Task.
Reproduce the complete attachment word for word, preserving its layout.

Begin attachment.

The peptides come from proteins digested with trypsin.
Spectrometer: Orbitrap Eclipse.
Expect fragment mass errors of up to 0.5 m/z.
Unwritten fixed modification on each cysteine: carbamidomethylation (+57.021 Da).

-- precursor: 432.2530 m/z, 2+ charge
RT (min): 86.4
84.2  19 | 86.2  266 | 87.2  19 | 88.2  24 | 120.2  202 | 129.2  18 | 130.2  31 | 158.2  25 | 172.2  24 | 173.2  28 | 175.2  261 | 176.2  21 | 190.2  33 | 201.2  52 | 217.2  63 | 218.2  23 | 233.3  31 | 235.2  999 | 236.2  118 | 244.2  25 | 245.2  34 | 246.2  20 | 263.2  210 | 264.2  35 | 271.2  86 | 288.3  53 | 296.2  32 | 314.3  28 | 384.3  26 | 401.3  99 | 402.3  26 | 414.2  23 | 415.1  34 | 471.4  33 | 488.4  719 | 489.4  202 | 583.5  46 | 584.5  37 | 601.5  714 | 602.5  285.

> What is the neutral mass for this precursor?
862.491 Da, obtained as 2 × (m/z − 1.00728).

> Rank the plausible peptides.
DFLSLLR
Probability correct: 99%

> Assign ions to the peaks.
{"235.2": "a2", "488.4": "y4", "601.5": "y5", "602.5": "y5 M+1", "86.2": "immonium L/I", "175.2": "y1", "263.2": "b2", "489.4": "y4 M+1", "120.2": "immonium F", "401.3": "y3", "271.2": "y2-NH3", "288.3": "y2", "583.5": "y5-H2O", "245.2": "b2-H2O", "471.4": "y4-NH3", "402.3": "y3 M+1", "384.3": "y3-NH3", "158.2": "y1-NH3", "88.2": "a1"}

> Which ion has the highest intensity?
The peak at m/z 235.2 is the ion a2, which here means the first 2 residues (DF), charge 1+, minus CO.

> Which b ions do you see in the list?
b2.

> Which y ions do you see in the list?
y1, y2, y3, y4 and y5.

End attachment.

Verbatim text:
The peptides come from proteins digested with trypsin.
Spectrometer: Orbitrap Eclipse.
Expect fragment mass errors of up to 0.5 m/z.
Unwritten fixed modification on each cysteine: carbamidomethylation (+57.021 Da).

-- precursor: 432.2530 m/z, 2+ charge
RT (min): 86.4
84.2  19 | 86.2  266 | 87.2  19 | 88.2  24 | 120.2  202 | 129.2  18 | 130.2  31 | 158.2  25 | 172.2  24 | 173.2  28 | 175.2  261 | 176.2  21 | 190.2  33 | 201.2  52 | 217.2  63 | 218.2  23 | 233.3  31 | 235.2  999 | 236.2  118 | 244.2  25 | 245.2  34 | 246.2  20 | 263.2  210 | 264.2  35 | 271.2  86 | 288.3  53 | 296.2  32 | 314.3  28 | 384.3  26 | 401.3  99 | 402.3  26 | 414.2  23 | 415.1  34 | 471.4  33 | 488.4  719 | 489.4  202 | 583.5  46 | 584.5  37 | 601.5  714 | 602.5  285.

> What is the neutral mass for this precursor?
862.491 Da, obtained as 2 × (m/z − 1.00728).

> Rank the plausible peptides.
DFLSLLR
Probability correct: 99%

> Assign ions to the peaks.
{"235.2": "a2", "488.4": "y4", "601.5": "y5", "602.5": "y5 M+1", "86.2": "immonium L/I", "175.2": "y1", "263.2": "b2", "489.4": "y4 M+1", "120.2": "immonium F", "401.3": "y3", "271.2": "y2-NH3", "288.3": "y2", "583.5": "y5-H2O", "245.2": "b2-H2O", "471.4": "y4-NH3", "402.3": "y3 M+1", "384.3": "y3-NH3", "158.2": "y1-NH3", "88.2": "a1"}

> Which ion has the highest intensity?
The peak at m/z 235.2 is the ion a2, which here means the first 2 residues (DF), charge 1+, minus CO.

> Which b ions do you see in the list?
b2.

> Which y ions do you see in the list?
y1, y2, y3, y4 and y5.